[April 30, 2000] "Directory Services Markup Language (DSML). [Technology QuickStudy.]" By Christine McGeever. In ComputerWorld Volume 34, Number 15 (April 10, 2000), page 82. "Directory Services Markup Language (DSML) is a proposed standard for using XML to define the data content and structure of a directory and maintain it on distributed directories. DSML gives developers a simple and convenient way to implement XML-based applications on the Internet. Such support is crucial to e-commerce applications... A combination of XML and DSML will be essential to Internet directory services, enabling a new generation of applications that use directories more effectively. In particular, DSML will be important to supply-chain and customer service applications, all of which rely heavily on customized presentation of data. DSML metadata descriptions will be the tools for that job." See "Directory Services Markup Language (DSML)."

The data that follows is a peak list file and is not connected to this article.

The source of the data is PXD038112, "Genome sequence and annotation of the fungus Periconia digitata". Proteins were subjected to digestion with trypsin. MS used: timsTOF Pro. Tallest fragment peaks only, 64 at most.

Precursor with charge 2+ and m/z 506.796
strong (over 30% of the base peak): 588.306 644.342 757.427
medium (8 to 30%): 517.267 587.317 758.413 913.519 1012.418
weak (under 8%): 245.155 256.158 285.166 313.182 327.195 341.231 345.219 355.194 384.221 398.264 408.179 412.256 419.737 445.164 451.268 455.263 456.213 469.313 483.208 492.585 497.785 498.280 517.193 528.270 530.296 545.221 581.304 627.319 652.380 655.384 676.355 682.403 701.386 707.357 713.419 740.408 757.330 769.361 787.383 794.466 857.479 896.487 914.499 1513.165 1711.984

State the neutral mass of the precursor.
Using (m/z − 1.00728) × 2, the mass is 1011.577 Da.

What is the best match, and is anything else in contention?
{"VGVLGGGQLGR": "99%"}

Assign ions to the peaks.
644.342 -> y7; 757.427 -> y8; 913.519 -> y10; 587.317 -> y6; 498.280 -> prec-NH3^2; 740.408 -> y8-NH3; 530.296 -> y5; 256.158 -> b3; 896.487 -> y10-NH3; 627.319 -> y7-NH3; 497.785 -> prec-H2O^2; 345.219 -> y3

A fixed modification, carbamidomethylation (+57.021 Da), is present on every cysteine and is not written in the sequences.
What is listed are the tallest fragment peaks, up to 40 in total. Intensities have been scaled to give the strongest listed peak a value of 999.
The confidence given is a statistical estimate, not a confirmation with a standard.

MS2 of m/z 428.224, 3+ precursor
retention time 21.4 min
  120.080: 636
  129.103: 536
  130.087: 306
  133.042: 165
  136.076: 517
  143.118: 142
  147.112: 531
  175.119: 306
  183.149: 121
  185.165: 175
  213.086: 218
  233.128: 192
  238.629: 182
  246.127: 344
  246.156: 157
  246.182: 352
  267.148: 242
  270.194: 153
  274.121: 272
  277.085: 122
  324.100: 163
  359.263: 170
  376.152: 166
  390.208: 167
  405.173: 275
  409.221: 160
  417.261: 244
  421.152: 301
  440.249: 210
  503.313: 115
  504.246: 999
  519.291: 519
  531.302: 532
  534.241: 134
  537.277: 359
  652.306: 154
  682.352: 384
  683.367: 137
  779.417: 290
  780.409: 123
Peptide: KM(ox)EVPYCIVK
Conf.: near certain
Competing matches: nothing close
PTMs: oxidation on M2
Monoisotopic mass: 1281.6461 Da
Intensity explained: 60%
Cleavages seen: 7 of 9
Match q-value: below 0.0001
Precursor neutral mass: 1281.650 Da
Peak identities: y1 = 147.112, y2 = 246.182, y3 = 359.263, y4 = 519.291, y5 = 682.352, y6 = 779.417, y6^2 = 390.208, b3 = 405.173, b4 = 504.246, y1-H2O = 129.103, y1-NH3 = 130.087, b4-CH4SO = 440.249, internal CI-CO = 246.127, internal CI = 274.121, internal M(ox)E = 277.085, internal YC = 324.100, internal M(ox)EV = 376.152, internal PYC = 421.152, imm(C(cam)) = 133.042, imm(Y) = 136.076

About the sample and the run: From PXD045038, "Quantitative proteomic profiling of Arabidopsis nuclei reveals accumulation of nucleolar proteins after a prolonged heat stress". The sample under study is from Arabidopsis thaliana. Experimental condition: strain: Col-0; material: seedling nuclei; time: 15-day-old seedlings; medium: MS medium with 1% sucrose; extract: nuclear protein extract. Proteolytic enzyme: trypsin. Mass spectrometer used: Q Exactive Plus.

[April 29, 2000] "Digital Rights Management: Technology Evolves to Aid Content Marketing. [Rights Management: Ready for Prime Time.]" By Mark Walter. In Seybold Report on Internet Publishing Volume 4, Number 8 (April, 2000), pages 9-16. Note: The "Extensible Rights Markup Language (XrML)" from Xerox (ContentGuard) is one of several proposed digital rights management technologies which uses (SGML/XML) "markup" as a key feature. XrML is in draft, as a nominal revision of the Xerox "Digital Property Rights Language (DPRL)." Anyone who attempts to fetch the XrML spec (and extract the XML DTD) will see why this facility -- so (commercially) delicious to content providers -- is certain to prove frustrating to end users [you thought the hardware dongle was a pain in the butt? you ain't seen nuttin' yet!] This SRIP article on DRM was written too early to cover XrML, but we expect Mark Walter to put XrML in the Seybold publication lineup. "Digital Rights Management (DRM) is one of the hottest publishing technologies this year, attracting both large software houses and small upstarts eager to help publishers expand their sales into digital markets. In Part One of our coverage, we explain what it does and review four DRM vendors that have recently made news." [To come in SRIP:] "Digital rights management, once viewed as just a way to protect copyright and enforce old business rules in the digital domain, is rapidly maturing into a critical component of digital content marketing. What is DRM and why is it becoming so important? In this month's feature we answer those questions, explaining what DRM systems provide and how they relate to the digital marketing programs professional publishers are running today. No overview would be complete without reviewing the vendors. This month, [SRIP] begins with a look at four DRM players. Early leader Reciprocal has just launched a professional publishing unit and has teamed with Xerox to streamline its services. Vying for a share of the same market are upstarts PublishOne and DigitalOwl, which are launching this spring. We also update readers on InterTrust, whose DRM DigiBox platform is used by a variety of services, including Reciprocal and PublishOne. It recently acquired Infinite Ink and launched Flying Media, a packaging application aimed at professional publishers. In upcoming issues, we'll continue the survey with a look at Acrobat-related DRM systems from Authentica, FileOpen and SoftLock; permission-clearance services from Copyright Clearance Center, YBP Clearance Direct and iCopyright.com; and new DRM service providers entering the market this year..."